As an atheist (and a folklorist/sex educator), the question of the relationship between my faith and sexuality becomes both more complicated and simpler.
Okay, so technically I’m a Jewish-raised agnostic-atheist hybrid. But I’m functionally an atheist, because I don’t participate in any faith tradition.
So when I think about what I have faith in, and how that relates to sex, I have to unpack a faith that is secular in nature, not spiritual. My academic training as a folklorist and my work experience as a sex educator both inform what I believe about the world and the people in it, and in turn, what sex might mean.
I hold 3 things to be true about sex:
- There is no universal, inherent meaning to sex; its many meanings vary by culture.
- There are not essential, universal, hard-wired differences between men and women (other than a few anatomical quirks).
- Both of these assertions – and more – can be empirically demonstrated to be true, because science.
In the rest of this post, I’ll unpack why I have faith in these 3 statements, and how they relate to my identity as an atheist scholar/sex educator.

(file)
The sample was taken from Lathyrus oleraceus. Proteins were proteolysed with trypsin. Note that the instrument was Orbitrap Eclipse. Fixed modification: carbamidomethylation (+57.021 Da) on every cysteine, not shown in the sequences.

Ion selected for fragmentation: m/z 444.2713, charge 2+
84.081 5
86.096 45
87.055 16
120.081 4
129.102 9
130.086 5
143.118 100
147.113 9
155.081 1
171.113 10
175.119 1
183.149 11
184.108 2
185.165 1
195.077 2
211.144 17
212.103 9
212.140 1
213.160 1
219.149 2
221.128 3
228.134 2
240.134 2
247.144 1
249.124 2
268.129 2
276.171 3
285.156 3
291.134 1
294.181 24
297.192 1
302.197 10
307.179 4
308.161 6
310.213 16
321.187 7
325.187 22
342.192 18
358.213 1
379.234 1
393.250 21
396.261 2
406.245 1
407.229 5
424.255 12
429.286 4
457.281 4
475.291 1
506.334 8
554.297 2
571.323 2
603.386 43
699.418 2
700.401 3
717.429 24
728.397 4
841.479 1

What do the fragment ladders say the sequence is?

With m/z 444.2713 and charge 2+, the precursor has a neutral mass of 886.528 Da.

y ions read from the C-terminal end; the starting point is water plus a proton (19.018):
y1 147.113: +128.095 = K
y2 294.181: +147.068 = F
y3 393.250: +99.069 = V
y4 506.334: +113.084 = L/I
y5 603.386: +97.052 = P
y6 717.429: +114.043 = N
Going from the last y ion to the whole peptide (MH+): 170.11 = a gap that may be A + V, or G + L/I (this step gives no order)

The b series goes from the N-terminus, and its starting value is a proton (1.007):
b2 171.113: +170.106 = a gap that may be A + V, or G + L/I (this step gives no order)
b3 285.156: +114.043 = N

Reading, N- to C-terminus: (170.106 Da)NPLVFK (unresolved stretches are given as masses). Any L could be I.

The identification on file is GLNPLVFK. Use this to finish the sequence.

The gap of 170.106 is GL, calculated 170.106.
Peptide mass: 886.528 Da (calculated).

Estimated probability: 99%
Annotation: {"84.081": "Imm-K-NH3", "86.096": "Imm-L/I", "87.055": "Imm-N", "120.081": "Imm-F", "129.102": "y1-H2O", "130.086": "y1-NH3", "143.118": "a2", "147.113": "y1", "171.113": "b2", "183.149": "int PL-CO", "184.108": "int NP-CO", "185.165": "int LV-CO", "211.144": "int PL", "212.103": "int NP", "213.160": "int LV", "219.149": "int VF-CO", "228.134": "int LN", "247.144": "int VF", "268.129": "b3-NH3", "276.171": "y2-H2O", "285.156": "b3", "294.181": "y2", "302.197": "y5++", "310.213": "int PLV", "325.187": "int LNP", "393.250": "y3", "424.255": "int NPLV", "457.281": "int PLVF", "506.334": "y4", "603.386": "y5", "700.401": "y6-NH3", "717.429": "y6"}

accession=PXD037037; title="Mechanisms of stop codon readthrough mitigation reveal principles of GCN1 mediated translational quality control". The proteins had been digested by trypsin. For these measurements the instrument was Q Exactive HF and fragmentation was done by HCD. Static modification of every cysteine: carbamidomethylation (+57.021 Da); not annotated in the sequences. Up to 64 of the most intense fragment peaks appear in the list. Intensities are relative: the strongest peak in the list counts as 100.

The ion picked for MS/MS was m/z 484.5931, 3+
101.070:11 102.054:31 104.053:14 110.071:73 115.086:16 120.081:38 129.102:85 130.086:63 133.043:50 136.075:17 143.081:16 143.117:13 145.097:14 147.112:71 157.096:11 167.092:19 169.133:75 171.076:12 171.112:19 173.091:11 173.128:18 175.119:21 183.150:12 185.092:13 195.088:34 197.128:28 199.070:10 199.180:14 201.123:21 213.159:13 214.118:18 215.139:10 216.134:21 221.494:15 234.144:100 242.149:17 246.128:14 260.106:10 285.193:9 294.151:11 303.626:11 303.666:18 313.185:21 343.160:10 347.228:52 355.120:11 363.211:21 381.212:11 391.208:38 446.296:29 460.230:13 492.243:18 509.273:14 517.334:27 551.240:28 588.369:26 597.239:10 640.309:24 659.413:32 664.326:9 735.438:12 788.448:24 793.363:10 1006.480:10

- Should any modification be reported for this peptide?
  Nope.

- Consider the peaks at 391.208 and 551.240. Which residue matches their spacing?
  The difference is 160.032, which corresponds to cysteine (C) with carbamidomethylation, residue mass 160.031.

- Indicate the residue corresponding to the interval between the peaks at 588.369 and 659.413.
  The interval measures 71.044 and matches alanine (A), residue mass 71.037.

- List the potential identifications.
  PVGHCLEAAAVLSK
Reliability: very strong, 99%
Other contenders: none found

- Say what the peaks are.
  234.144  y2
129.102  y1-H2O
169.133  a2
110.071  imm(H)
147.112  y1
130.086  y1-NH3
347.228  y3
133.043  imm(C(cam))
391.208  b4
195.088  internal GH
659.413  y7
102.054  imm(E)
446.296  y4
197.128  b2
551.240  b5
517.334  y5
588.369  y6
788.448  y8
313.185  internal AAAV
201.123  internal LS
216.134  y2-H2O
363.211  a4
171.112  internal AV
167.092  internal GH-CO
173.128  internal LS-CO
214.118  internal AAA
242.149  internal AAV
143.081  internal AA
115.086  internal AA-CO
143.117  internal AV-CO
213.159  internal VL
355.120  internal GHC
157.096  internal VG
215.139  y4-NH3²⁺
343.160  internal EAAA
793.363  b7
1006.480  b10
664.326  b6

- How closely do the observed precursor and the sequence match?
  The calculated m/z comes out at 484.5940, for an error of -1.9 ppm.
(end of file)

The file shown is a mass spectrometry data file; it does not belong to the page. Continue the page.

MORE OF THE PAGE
There is no universal, inherent meaning to sex
Ask any 5 people what sex is, and you’ll get at least 5 different answers. Are we talking penis-in-vagina? Does that mean only heterosexual people can have sex? Does orgasm need to occur? And so on.
Every culture conceives of sex differently (see what I did there?). Each individual within a culture, in turn, brings their own expectations and experiences and paradigms to the table. Apart from a handful of biological facts about sex, such as that certain kinds of acts can lead to reproduction, STI transmission, and other physical outcomes, it’s all wide open to interpretation.
Culture creates the specialness around sex…and so does religion. As a folklorist, I like to point at how every religion has its own creation myths, and many of these deal with reproduction and gender. Studying the intersections of religion and folklore can give us valuable insights into what people believe is true, and when it comes to sex? People believe some pretty messed-up things, like that a membrane determines your morality (as with the hymen). Or like when abstinence-only sex education with a religious bent basically erases consent.
Showing physical signs of arousal doesn’t mean that someone’s enjoying sex, or worse, that they’re “asking for it” when an assault happens (we call this nonconcordant arousal, and it’s normal). Not experiencing arousal at all, or in limited cases, as with asexual and demisexual folks, is normal too.